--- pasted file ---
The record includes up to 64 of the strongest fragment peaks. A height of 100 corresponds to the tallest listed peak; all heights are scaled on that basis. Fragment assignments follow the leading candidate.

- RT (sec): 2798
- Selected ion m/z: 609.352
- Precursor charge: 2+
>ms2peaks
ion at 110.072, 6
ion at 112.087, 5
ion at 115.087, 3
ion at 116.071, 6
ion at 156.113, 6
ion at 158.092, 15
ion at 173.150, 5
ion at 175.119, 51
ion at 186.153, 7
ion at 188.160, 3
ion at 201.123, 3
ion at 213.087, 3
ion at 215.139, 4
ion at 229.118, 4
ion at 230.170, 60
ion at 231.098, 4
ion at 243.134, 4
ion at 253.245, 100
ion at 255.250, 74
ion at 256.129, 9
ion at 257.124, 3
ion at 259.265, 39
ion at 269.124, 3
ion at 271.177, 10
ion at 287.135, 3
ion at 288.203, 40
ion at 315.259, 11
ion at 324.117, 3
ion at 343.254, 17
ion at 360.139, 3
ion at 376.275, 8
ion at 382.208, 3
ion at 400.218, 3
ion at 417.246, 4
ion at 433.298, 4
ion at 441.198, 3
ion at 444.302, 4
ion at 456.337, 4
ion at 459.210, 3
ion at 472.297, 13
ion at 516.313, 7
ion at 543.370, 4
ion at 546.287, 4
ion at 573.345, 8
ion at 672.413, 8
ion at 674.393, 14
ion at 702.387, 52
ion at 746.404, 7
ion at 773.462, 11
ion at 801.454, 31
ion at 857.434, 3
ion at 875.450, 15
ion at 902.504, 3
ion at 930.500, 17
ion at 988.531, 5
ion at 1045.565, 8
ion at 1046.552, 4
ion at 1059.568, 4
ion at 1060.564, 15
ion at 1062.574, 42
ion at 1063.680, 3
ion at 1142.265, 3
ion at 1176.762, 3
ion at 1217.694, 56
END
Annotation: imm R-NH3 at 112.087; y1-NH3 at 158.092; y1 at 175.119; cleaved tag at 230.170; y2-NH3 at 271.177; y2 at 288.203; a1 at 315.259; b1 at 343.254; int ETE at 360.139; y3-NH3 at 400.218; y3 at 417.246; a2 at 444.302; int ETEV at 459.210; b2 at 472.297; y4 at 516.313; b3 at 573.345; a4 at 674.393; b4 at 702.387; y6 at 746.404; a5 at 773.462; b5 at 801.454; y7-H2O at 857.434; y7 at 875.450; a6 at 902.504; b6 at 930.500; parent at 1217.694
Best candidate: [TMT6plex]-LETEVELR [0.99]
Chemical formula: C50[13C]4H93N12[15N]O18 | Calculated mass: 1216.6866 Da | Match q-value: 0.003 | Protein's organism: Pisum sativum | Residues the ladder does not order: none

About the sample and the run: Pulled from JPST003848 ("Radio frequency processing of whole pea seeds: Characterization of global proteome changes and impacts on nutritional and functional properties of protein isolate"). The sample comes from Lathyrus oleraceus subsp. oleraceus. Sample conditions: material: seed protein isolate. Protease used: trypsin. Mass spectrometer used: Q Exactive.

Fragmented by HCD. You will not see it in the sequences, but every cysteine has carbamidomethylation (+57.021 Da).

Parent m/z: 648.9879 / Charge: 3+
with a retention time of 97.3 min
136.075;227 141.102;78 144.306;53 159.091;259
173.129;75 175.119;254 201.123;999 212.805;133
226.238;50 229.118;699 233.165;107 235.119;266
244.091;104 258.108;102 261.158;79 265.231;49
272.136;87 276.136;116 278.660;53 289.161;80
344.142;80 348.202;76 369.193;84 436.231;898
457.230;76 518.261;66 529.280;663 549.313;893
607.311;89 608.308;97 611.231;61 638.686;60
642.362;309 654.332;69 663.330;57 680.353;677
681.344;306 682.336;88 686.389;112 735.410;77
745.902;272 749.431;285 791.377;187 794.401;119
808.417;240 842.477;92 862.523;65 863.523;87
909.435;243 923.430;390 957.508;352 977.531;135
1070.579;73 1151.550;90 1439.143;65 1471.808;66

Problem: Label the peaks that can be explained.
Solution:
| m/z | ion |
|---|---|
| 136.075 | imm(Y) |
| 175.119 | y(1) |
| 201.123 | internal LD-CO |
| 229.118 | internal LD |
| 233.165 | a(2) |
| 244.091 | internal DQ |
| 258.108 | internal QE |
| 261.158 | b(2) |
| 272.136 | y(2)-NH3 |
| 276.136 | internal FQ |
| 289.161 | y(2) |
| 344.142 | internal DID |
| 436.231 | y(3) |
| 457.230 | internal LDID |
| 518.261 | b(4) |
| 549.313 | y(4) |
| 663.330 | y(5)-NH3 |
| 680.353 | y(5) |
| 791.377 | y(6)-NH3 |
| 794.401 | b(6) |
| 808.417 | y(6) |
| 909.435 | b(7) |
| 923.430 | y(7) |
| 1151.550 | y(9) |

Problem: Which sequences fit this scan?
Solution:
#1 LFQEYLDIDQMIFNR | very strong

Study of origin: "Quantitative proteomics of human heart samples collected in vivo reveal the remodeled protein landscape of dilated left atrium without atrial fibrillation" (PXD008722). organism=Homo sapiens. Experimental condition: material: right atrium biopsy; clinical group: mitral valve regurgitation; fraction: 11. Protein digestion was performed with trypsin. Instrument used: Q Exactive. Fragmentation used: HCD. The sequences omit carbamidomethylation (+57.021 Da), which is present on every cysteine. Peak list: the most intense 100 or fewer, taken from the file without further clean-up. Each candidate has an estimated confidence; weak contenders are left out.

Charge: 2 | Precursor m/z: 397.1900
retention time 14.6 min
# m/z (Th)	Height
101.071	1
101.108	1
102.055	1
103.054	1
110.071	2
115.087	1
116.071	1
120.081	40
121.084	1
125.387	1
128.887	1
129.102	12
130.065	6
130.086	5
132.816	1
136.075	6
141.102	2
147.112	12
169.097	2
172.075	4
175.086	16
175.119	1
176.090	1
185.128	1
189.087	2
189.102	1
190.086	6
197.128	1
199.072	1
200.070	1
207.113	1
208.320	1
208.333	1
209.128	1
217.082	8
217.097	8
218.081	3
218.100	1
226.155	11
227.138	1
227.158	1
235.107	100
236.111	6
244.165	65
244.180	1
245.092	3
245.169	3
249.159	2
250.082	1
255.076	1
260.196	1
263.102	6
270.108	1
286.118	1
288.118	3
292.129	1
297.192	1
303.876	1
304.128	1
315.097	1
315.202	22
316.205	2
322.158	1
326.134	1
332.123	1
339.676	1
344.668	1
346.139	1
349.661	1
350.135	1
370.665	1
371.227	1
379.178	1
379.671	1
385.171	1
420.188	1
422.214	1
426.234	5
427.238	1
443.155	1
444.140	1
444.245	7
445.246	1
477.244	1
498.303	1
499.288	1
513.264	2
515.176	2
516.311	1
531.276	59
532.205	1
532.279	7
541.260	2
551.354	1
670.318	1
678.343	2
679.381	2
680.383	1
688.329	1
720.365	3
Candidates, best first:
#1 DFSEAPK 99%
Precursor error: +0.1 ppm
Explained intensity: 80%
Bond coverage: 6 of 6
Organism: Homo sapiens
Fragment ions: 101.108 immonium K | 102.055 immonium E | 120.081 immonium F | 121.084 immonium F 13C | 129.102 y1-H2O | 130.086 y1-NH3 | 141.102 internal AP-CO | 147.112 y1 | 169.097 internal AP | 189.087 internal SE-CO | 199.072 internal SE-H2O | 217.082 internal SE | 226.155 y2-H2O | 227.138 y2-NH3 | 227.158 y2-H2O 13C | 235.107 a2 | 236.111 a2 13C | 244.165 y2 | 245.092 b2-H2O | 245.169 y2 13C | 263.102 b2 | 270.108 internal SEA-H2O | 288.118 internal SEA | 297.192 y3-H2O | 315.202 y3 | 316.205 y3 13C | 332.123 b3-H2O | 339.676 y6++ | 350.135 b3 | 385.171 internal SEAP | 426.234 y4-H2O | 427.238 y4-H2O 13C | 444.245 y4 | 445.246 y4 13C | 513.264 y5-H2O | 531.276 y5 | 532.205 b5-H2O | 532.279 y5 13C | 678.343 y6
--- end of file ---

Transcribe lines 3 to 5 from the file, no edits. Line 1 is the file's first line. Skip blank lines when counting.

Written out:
- Selected ion m/z: 609.352
- Precursor charge: 2+
>ms2peaks